This study re-examined the language and social skills of four females with language impairment who were initially studied eight years ago (Brinton, Fujiki, Montague, & Hanton, 2000; Fujiki, Brinton, Isaacson, & Summers, 2001). Language measures included the Clinical Evaluation of Language Fundamentals-Fourth Edition (Semel, Wiig, & Secord, 2003) and a thirty minute language sample. Social measures included the UCLA Loneliness Scale-Version 3 (Russell, 1996), parent, teacher and student forms of the Social Skills Rating System (Gresham & Elliott, 1990), and an interview with each participant's teacher or speech-language pathologist. Results of the current assessment were compared to results from the original assessment. In terms of social ability, the two girls who were classified as having the best social skills initially, Jean and Kristine, still appeared to be the most successful in the current study. Despite their social strengths, Jean's teacher indicated that she was socially immature and had difficulty reading the social cues of teachers and peers. Kristine reported that she prefers isolation. Her teacher reported that Kristine may be at risk for self-harm. Amy was still enrolled in resource and speech-language services. Though she had found acceptance in a cultural peer group, her communication style often appeared rude and disrespectful to adults. Marie was dismissed from speech-language intervention, but was still enrolled in resource and received extra academic support from Sylvan Learning Center to be moderately successful. Socially, she demonstrated a high level of problem behaviors and mood swings. According to the UCLA Loneliness Scale, she experienced the most loneliness and isolation of the four subjects. Similar to what has been observed in group studies of children with language impairment, the results from this study found social deficits in these individuals persisted into young-adulthood.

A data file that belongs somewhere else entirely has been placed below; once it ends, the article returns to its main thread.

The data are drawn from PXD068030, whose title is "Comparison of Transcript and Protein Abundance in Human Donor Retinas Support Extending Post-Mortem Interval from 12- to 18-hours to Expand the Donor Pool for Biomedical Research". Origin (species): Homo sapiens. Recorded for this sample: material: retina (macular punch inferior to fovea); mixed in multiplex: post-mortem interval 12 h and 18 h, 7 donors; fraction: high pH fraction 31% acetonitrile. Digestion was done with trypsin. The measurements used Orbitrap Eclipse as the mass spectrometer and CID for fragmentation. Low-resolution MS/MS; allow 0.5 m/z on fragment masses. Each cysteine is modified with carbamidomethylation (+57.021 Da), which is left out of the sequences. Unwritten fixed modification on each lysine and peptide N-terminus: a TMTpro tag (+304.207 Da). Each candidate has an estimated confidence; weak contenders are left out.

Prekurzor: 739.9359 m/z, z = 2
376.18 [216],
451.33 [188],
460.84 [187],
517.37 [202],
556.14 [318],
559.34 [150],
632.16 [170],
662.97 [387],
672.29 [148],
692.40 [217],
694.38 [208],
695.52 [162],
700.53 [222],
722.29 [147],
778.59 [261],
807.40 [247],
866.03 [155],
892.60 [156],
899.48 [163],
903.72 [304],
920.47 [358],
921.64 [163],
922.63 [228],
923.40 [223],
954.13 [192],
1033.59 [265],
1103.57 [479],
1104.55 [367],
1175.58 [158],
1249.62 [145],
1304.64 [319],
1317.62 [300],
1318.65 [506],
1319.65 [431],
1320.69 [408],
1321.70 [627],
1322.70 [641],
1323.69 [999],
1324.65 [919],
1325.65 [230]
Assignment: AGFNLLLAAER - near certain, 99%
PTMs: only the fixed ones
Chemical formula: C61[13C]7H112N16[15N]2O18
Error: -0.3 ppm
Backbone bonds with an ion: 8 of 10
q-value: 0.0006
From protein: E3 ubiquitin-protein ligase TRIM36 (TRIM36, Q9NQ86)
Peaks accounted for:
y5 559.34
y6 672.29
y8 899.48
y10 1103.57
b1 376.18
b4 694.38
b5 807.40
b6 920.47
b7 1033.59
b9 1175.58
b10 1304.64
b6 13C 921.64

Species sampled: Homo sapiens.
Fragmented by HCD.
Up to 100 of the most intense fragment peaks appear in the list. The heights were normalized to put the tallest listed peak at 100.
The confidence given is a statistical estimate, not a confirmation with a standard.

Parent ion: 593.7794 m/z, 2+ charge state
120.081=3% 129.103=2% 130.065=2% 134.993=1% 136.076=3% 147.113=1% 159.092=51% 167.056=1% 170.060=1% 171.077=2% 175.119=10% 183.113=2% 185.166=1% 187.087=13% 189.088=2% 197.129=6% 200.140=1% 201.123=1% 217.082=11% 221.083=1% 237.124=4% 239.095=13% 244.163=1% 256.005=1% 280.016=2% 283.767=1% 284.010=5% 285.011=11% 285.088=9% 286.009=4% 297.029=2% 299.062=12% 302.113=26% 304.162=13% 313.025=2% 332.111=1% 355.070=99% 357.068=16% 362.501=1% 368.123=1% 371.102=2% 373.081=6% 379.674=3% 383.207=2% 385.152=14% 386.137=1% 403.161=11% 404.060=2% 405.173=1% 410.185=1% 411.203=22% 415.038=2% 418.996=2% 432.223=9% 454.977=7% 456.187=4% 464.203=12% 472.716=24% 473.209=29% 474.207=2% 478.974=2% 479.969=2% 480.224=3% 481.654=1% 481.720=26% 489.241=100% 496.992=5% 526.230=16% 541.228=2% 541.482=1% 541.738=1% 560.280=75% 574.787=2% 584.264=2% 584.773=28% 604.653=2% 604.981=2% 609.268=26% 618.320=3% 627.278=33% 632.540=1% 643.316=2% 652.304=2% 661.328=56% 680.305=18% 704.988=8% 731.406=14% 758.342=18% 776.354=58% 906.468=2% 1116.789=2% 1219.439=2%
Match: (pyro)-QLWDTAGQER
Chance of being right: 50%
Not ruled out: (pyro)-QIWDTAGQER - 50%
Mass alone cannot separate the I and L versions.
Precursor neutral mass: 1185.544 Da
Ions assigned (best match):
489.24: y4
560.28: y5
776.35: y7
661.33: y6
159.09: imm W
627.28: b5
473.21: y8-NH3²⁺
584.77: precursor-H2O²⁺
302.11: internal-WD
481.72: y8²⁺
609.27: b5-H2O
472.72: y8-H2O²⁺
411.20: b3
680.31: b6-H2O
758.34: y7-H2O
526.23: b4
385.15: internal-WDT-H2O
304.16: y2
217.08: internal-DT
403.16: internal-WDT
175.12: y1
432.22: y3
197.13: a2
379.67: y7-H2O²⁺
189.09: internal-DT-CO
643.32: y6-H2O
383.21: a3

College and Department

David O. McKay School of Education; Communication Disorders



Date Submitted


Document Type





language impairment, specific language impairment, speech-language intervention, social outcomes